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One in four train operators are losing money – ORR

A quarter of franchised train operators are losing money, according to figures released by the Office of Rail Regulation (ORR) today.

The rail industry regulator released its latest financial update, analysis of which showed that Chiltern, East Coast, Abellio Greater London, Southeastern and London Midland were making losses of between £1m and £8m, while the remaining 14 operators were in the black.

Northern Rail had the biggest profit at £29m, however it received £669m in subsidy from the government. The other 19 franchises together made a profit of £178m.

Going along with a growth of 16.6% in passenger journeys, revenue from passenger fares rose significantly to £8.2bn, an increase of 10.8% since 2010-11. Passengers have contributed an increasing proportion of the rail industry’s income relative to taxpayers over the past four years – up from 55.6% in 2010-11 to 61.5% in 2013-14, with the rest being made up from subsidy.

Across Britain, the state paid £3.8bn to Network Rail and train operators, with the Department for Transport’s contribution falling while the Scottish and Welsh governments’ contribution rose. Whitehall funding came in at £1.88 per passenger journey, while it was £7.77 per journey in Scotland, and £9.18 per journey in Wales.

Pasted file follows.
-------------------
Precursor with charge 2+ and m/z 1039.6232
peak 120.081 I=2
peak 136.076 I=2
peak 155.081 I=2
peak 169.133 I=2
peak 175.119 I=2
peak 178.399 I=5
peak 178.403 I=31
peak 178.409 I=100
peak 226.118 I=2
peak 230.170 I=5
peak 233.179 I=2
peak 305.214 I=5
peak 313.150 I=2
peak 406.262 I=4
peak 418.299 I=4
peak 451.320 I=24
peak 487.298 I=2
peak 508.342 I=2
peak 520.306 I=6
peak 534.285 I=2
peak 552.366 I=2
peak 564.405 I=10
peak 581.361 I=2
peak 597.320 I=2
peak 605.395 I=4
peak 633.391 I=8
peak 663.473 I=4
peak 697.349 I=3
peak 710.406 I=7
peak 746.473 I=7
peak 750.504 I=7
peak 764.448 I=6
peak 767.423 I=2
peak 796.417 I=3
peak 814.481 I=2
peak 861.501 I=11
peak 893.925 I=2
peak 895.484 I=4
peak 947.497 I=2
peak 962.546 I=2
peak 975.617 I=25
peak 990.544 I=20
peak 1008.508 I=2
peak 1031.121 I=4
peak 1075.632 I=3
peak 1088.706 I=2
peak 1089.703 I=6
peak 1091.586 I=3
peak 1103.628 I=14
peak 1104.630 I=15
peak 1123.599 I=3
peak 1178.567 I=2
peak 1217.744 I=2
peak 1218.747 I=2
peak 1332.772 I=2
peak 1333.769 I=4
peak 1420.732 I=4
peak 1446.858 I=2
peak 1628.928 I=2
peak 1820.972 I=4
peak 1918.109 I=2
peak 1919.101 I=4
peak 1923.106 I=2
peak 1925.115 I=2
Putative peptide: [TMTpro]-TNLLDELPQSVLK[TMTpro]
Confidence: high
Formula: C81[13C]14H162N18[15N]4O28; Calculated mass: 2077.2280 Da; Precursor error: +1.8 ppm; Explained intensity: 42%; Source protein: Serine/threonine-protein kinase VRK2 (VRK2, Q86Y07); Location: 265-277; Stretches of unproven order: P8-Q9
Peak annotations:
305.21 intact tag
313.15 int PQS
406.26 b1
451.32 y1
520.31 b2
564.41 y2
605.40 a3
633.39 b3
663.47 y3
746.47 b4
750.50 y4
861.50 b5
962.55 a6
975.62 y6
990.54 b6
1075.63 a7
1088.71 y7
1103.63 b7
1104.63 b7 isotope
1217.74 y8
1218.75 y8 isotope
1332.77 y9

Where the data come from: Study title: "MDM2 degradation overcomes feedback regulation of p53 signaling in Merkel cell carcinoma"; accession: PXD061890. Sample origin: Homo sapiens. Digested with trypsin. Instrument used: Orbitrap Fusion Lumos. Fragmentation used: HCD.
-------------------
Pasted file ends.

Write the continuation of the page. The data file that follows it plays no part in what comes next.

This was down from £4bn the year before. The subsidy has fallen 16.4% since 2010-11.

State funding accounted for 24% of the industry’s total income in England, compared with 55% in Wales and 61% in Scotland. The total cost of running Britain’s railways was £12.7bn, an increase of £0.15bn compared to 2012-13.

Commenting on the report, ORR chief executive, Richard Price, said: “There has been substantial growth in the use of the railways in the past four years. Passengers are increasingly the main funder of the railways, and must be central to developing plans for future services and investment. ORR’s report also highlights that the rail industry has been successful in keeping costs stable despite carrying significantly more passengers. Our industry financials publications provide an open and comprehensive explanation of industry income and expenditure to help passengers understand how the money they pay in fares is being used.”

Mick Whelan, the general secretary of the train drivers’ union Aslef, suggested that offsetting the industry surplus, of £593m, could mean 7% cheaper fares for passengers.

A spokesperson for the Rail Delivery Group representing rail operators and Network Rail said: “The regulator’s report shows why Britain now has one of Europe’s fastest growing railways.  As an industry we are focussed on improving services and attracting even more passengers and freight to travel by train while reducing taxpayers’ overall contribution.

“Backed by investment from successive governments and commitments made by train operators, we are determined to keep improving and have recently set out our commitments to build on the current success to deliver even better services that passengers and businesses need.”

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